I, Climate Refugee

Michael Nabert
7 min readAug 29

Don’t blink or you’ll miss the moment I become invisible.

Image by Grae Dickason from Pixabay

It can be startling to see yourself become a statistic. I’ve been writing and speaking about the climate crisis for decades. I know that the world is on track towards 1.2 billion people being displaced by climate disasters by the year 2050, by far the greatest mass migration in human history. I’ve expounded at length on the moral responsibility wealthy high emitting nations have to those displaced from the front lines of the subsequent warming’s impact. I just wasn't expecting to become one of the climate refugees I was talking about quite this soon. Foolish me.

Around the globe, it’s becoming commonplace. It’s only in my personal experience that it’s unprecedented. Was unprecedented. Now I don’t have any trouble imagining it at all. Now I’m living it.

And I’m painfully aware that the version I’m personally living through is a convenient first world confident-I’ll-be-able-to-return-home-sooner-or-later displacement that growing multitudes around the world forced from their homes every year can only fantasize about. I still have to take the sinking feeling in my gut seriously, but in the global context, this is easy mode.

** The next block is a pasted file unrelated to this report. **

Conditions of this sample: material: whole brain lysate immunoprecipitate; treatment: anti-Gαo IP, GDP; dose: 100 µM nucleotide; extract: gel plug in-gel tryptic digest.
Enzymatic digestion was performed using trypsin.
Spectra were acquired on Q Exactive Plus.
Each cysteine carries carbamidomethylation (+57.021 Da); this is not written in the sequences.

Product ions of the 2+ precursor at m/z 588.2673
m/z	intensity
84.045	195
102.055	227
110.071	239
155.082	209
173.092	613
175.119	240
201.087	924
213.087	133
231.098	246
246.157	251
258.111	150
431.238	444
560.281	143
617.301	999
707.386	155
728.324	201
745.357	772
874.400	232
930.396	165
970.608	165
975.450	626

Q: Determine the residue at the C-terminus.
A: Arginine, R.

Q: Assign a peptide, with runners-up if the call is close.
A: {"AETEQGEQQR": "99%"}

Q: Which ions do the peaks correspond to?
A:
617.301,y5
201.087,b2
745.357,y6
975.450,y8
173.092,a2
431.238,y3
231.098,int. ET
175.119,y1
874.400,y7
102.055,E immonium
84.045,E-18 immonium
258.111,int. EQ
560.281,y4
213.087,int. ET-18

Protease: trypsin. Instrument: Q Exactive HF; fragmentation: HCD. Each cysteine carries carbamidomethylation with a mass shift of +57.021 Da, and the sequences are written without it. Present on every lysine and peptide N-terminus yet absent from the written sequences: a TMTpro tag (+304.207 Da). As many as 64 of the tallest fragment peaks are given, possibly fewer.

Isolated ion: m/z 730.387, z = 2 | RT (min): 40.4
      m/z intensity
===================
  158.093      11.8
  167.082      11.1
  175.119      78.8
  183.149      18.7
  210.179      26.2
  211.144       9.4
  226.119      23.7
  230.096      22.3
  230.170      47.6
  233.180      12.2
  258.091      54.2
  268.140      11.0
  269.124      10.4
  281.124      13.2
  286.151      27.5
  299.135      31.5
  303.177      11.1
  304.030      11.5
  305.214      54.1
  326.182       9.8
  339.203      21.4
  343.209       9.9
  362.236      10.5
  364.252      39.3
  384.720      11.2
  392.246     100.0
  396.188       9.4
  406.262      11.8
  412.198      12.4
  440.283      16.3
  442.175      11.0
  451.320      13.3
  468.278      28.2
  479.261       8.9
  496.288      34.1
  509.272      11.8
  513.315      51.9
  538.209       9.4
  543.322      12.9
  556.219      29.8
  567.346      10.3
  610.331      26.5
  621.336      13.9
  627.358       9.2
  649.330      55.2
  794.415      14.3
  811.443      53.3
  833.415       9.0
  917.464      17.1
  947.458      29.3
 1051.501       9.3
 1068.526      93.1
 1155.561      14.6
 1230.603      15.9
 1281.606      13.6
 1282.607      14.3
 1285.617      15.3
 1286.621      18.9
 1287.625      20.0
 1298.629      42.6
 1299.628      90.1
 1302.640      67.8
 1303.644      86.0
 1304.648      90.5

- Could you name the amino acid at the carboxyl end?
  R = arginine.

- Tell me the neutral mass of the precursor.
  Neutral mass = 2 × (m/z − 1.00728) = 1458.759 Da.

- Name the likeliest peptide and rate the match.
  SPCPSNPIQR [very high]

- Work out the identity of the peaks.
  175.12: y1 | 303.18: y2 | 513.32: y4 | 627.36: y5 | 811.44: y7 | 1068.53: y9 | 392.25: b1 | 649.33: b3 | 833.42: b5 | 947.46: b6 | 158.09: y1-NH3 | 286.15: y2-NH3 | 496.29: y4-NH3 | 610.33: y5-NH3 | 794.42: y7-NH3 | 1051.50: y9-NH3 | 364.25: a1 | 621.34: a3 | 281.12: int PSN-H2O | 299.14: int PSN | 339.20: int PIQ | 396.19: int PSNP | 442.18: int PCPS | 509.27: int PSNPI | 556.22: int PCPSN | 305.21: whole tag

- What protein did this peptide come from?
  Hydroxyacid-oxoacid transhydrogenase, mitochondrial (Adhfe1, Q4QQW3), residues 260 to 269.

In the 20th century, the idea that “everyone will be famous for five minutes” was misattributed to Andy Warhol. In the 21st century, everyone will instead get their turn being at ground zero of a climate disaster. If we’re lucky enough to survive, we win the chance to do it all over again in future disasters.

There’s a brief moment, when the impact lands, that it’s a centre of attention. As we fled our home, my lived catastrophe was the lead on the news. A TV news segment producer reached out to me as we were hitting the road hoping to interview us, and he spent the day frustrated that the intermittency of telecommunications signals stymied the possibility of a Zoom call on the road while I spent the day white knuckled trying not to freak out about travelling through intense devastation too enormous to wrap my head around. Just one more surreal element in an already atypical day.

We finally did do the interview the next morning, but NWT evacuations were no longer the lead story by then. Intense wildfires in British Columbia triggering yet more…

Michael Nabert

Researching a road map from our imperilled world into one with a livable future with as much good humour as I can muster along the way.